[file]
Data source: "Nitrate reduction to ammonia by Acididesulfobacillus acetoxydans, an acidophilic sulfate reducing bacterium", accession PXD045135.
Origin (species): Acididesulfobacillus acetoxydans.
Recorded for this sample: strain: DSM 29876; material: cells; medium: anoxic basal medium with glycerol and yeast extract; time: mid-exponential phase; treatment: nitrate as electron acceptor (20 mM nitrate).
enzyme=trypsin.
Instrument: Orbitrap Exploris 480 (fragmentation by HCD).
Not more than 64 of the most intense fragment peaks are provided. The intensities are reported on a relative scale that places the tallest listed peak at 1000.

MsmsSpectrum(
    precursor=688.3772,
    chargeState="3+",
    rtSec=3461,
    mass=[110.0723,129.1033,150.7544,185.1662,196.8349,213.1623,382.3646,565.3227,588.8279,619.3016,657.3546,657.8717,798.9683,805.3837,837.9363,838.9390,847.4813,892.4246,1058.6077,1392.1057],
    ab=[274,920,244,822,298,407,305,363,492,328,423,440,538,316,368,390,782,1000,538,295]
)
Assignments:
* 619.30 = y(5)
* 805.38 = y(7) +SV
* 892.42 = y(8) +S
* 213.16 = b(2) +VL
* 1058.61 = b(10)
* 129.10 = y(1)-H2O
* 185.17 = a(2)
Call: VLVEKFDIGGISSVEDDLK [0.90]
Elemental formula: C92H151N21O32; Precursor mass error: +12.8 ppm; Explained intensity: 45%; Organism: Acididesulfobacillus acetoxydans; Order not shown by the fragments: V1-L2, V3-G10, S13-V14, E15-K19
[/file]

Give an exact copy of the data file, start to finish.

Data source: "Nitrate reduction to ammonia by Acididesulfobacillus acetoxydans, an acidophilic sulfate reducing bacterium", accession PXD045135.
Origin (species): Acididesulfobacillus acetoxydans.
Recorded for this sample: strain: DSM 29876; material: cells; medium: anoxic basal medium with glycerol and yeast extract; time: mid-exponential phase; treatment: nitrate as electron acceptor (20 mM nitrate).
enzyme=trypsin.
Instrument: Orbitrap Exploris 480 (fragmentation by HCD).
Not more than 64 of the most intense fragment peaks are provided. The intensities are reported on a relative scale that places the tallest listed peak at 1000.

MsmsSpectrum(
    precursor=688.3772,
    chargeState="3+",
    rtSec=3461,
    mass=[110.0723,129.1033,150.7544,185.1662,196.8349,213.1623,382.3646,565.3227,588.8279,619.3016,657.3546,657.8717,798.9683,805.3837,837.9363,838.9390,847.4813,892.4246,1058.6077,1392.1057],
    ab=[274,920,244,822,298,407,305,363,492,328,423,440,538,316,368,390,782,1000,538,295]
)
Assignments:
* 619.30 = y(5)
* 805.38 = y(7) +SV
* 892.42 = y(8) +S
* 213.16 = b(2) +VL
* 1058.61 = b(10)
* 129.10 = y(1)-H2O
* 185.17 = a(2)
Call: VLVEKFDIGGISSVEDDLK [0.90]
Elemental formula: C92H151N21O32; Precursor mass error: +12.8 ppm; Explained intensity: 45%; Organism: Acididesulfobacillus acetoxydans; Order not shown by the fragments: V1-L2, V3-G10, S13-V14, E15-K19